Another point of interest here is that you can also view Google’s cached content to see what the offending spam looks like – as Googlebot sees it, anyway. I wouldn’t really recommend doing this (or visiting any of the URLs that are created) but I did so just to grab a few screenshots for this article.
In this case the content is behaving slightly differently – they aren’t trying to cloak to Google as MedlinePlus, or LloydsPharmacy as happened with GlobalStudyUK and Techolution earlier on.
Dealing with the SEO aftermath of injected content
First of all you will definitely need to get hold of a good web developer to assist with cleaning up this issue – otherwise you may fix the SEO side only for the problem to return a few days later.
The developer will need to scan your WordPress setup and may need to restore to a previous version of WordPress (it’s vital to keep regular backups for that reason) but they may need to go even deeper than that to fix the root of the issue. By that I’m talking about scanning the entire database and making use of other third-party security tools.
On the SEO side of things one of the first things you can do is run Google Search Console reports across all site variants for the last 16 months (or less if you know when this happened to your site).
Identify the spam pages that have been injected onto your website, which might be easy if they all follow a consistent parameter based URL pattern. Exporting search console data to Excel would help with this step of the analysis.
Once you have a list of all offending page URLs you should serve 410 status codes for all of that content. As WordPress CMS is usually hosted on Apache web servers, the best way to deal with serving 410 status codes is to make use of your htaccess file.
These two lines of code are saying if the page URL contains “?ck=” (the parameter based URL pattern that appears in the injected spam URL, which is obvious from reviewing all affected URLs) then serve G meaning gone (410 code). The L means the redirect rule will be applied last so it doesn’t conflict with others as set in the htaccess file.
And here you can see how the front end page should respond when setup correctly – I tested this out on one WordPress site I manage which is hosted on a Apache web server.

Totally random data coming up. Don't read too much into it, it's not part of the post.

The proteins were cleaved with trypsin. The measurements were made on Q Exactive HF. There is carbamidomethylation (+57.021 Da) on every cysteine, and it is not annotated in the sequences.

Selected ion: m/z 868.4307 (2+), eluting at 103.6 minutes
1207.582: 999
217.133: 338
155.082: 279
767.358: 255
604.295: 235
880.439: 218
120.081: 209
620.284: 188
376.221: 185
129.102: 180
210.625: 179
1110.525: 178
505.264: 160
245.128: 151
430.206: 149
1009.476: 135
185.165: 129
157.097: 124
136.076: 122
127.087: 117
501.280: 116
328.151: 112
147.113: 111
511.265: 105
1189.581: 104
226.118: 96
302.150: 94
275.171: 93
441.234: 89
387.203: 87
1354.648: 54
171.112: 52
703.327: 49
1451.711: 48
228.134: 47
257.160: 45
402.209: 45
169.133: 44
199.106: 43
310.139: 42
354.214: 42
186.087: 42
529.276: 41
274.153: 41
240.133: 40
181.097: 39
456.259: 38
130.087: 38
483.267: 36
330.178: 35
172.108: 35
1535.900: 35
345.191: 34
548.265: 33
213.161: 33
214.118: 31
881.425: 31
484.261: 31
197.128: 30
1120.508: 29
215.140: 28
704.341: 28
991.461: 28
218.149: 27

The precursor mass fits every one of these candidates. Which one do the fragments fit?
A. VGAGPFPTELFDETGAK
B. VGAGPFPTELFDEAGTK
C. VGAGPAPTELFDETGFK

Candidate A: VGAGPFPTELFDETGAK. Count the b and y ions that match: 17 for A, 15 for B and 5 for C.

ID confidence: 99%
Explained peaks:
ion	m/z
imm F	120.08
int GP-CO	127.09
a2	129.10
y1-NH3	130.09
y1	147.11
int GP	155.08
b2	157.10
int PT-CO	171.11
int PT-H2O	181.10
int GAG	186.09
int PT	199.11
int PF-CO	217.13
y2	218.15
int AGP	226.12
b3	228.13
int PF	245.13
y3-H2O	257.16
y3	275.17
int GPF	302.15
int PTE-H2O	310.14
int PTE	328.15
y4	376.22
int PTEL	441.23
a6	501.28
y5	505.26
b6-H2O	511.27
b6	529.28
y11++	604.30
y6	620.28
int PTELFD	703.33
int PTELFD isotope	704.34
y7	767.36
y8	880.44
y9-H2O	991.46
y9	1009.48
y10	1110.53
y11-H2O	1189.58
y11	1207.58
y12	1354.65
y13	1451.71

You may want to go a step further and create an XML sitemap specifically for this content – listing all those spam URLs, and then submit to Search Console alongside any existing sitemaps. That should speed up Googlebot accessing the pages and removing them from the index.
Otherwise you can sit back and wait for Googlebot to find them without your help. Checking log files if you can get your hands on them would be a nice additional step to confirm if/when they do find those 410s. Once they have dropped out the index for good you can then remove that line from your htaccess file if you like, but you may sleep better at night leaving it there.
On top of this you should also use the “Removals” feature from within Search Console – this will speed things up greatly and can allow you to do damage control. This will be vital if you’re working with a large brand that could get a lot of negative press from this kind of incident. This removal will buy you time to get your htaccess edits made and allow your web developer to deal with any clean up that will be required.
What’s the impact of an injected spam attack on my site?
You may think that it’s not such a big issue if you’re affected by one of these potential SQL injection attacks. Whilst the worst it can do is give you a bit of a headache when reviewing SEO reports (why did my impressions sky-rocket during this period?!) it can do a fair bit worse than that.
If Google determines your site is unsafe or hosts Malware in some form then as a worst case scenario they may show a warning message like the below which is a sure-fire way to ensure your organic traffic plummets.
Put simply, people are going to be afraid to visit your site from the SERPs.
Aside from that (which should be bad enough if you care about SEO, the safety of your website visitors, and a whole range of other secondary factors), once your site is compromised it may attract further attacks.
Many of these exploits and up being listed on the web in shady forums. In this case I found backlinks to the GlobalStudyUK site from a Russian hacker forum which lists sites found with known vulnerabilities for others to take advantage of. So leaving this issue on a site will risk attracting more attention from unwanted bad actors of the web.
Sites that I’ve mentioned here are ultimately being used as a trojan horse within the SERPS; ranking for things they shouldn’t, driving traffic (via the redirect) to extremely dodgy sites or linking out to these types of sites as a kind of shady PBN network.
You really risk allowing your website (which is a online representation of your business) to be a part of some very dodgy material. Hopefully this is something that you’d rather avoid at all costs!
TLDR – Dealing with Injected Spam Content (410’s to save the day!)
I found a few sites that are being used to host spam content (there are probably hundreds of thousands of sites on the web that have a similar issue – I just stumbled across these and wanted to write about them)
If your site gets hit you need to get a developer to clean up the mess and then serve 410 status codes for those injected page URLs.
Use Google Search Console’s Removal tool to get ahead of things as soon as you notice this has happened on your site (right after getting your web developer involved!)
Doing a simple site:domain.com check in Google can show indexed content (including any injected spam).
SEO tools like Ahrefs are also helpful for checking for bad links (these can be disavowed in Search Console), and abnormal anchor texts.
Checking the Performance report in Search Console should allow you to see any weird spikes in Impressions.
Ensure your WordPress version is kept up to date as well as any plugins and themes. Remove unnecessary plugins and themes.
Use a good web host that keeps things secure and ensure your web developer is on top of stuff like this.
Be aware that this kind of thing happens a lot – don’t stress if it happens to you, but act swiftly if it does!